Cameroon must uphold anti-gay law to 'protect' the world, say lawyers
Cameroon Catholic lawyers group called upon the country's government to 'protect' the world from 'danger' by upholding anti-gay laws
Sandrine Soppo, chair of the Association of Cameroon Roman Catholic Jurists (AJCC) said that gay rights are not a question of human rights but of an affront to human dignity.
Soppo made these comments during a conference on homosexuality, held last weekend in Douala, the country’s largest city.
She was also joined by other prominent clerics, including the Bishop of Douala who said that homosexuality is a crime against nature.
Soppo stated to conference goers: ‘We are taken aback by the current state of the world. Between homosexuality and pedophilia, etc… we deem it necessary to respond.
‘The Association of Catholic Jurists wants people to understand that the world is in danger and must absolutely reframe its values’, she said.
According to Samuel Kléda, the Archbishop of Douala, homosexuality is crime against nature, and is condemned by the Bible which considers it an abomination and merits the death penalty.
As an illustration Kléda cited a biblical passage from Leviticus 20-13: ‘If a man also lie with mankind, as he lieth with a woman, both of them have committed an abomination: they shall surely be put to death; their blood shall be upon them’.
The Bishop further told the conference that the family must be defended and protected from the ‘dangers’ of homosexuality.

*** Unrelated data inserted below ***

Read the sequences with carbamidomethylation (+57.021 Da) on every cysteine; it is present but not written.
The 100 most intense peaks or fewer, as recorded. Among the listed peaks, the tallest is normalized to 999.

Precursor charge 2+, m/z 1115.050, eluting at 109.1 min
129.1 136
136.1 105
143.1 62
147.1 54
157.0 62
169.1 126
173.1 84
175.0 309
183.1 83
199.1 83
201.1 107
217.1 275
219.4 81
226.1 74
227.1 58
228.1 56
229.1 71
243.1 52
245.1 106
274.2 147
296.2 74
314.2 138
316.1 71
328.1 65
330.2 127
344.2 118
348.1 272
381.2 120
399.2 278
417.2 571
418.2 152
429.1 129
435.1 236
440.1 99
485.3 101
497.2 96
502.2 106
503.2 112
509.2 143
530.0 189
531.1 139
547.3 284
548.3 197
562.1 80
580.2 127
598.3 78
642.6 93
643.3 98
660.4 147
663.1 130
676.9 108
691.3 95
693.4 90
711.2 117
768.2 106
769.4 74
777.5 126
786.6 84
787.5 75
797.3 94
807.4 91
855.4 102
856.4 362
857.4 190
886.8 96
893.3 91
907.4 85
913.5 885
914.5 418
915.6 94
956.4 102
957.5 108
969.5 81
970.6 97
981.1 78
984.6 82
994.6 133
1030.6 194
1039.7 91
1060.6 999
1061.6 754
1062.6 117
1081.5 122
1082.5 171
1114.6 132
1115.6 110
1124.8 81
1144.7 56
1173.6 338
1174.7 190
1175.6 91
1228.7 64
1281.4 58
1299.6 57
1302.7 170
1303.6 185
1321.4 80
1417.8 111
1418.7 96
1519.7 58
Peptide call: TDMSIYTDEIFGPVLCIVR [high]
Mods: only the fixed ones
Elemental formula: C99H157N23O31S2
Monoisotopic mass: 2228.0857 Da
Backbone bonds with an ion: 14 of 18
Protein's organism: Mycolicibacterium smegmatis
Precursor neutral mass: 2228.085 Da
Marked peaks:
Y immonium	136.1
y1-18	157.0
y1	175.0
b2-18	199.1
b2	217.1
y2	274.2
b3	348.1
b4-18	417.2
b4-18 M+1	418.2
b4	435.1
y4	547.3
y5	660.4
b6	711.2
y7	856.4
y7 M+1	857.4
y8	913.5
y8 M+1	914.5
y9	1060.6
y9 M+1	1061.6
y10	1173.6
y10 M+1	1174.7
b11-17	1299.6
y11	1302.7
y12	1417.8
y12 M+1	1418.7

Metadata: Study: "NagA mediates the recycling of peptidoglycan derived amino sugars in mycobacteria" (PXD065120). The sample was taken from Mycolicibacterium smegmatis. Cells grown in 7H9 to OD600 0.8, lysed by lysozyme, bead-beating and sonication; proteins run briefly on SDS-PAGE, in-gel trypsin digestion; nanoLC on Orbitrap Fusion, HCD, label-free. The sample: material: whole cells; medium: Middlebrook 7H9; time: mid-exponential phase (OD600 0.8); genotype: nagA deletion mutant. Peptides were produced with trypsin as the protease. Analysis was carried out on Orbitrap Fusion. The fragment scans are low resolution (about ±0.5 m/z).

He also stated that AJCC lawyers have an obligation to ensure that the law that forbids ‘this practice’ must remain enacted and enforced in Cameroon, and that everyone must be ‘educated’ regarding this matter and the law.
The conference was in part a response to statement by Cameroon’s president, Paul Biya, who told journalists after meeting with his French counterpart FranÃ§ois Hollande ‘that discussions are under way. People are talking, minds can change one way or another but currently it’s a crime’.
Earlier this month, the National Episcopal Conference of Cameroon slammed same-sex unions calling them ‘forgeries’ that ‘undervalue human nature’.
Homosexuality ‘falsifies human anthropology and trivializes sexuality, marriage and the family, the foundation of society’, read the Conference statement which urged ‘all believers and people of good will to reject homosexuality and so-called “gay marriage”’.
During his Christmas Day mass, Archbishop of Yaoundé Simon-Victor Tonyé Bakot, the country’s top Christian leader, stated that same-sex marriage is a ‘serious crime against humanity’, whipping up a wave of anti-gay hate across the country.
At least 12 people were convicted this year of being gay in Cameroon, where jail terms range from six months to five years.
Three months ago, the UN High Commissioner for Human Rights spokesperson, Rupert Colville, blasted Cameroon for its mistreatment of LGBT and urged it to repeal its anti-gay laws.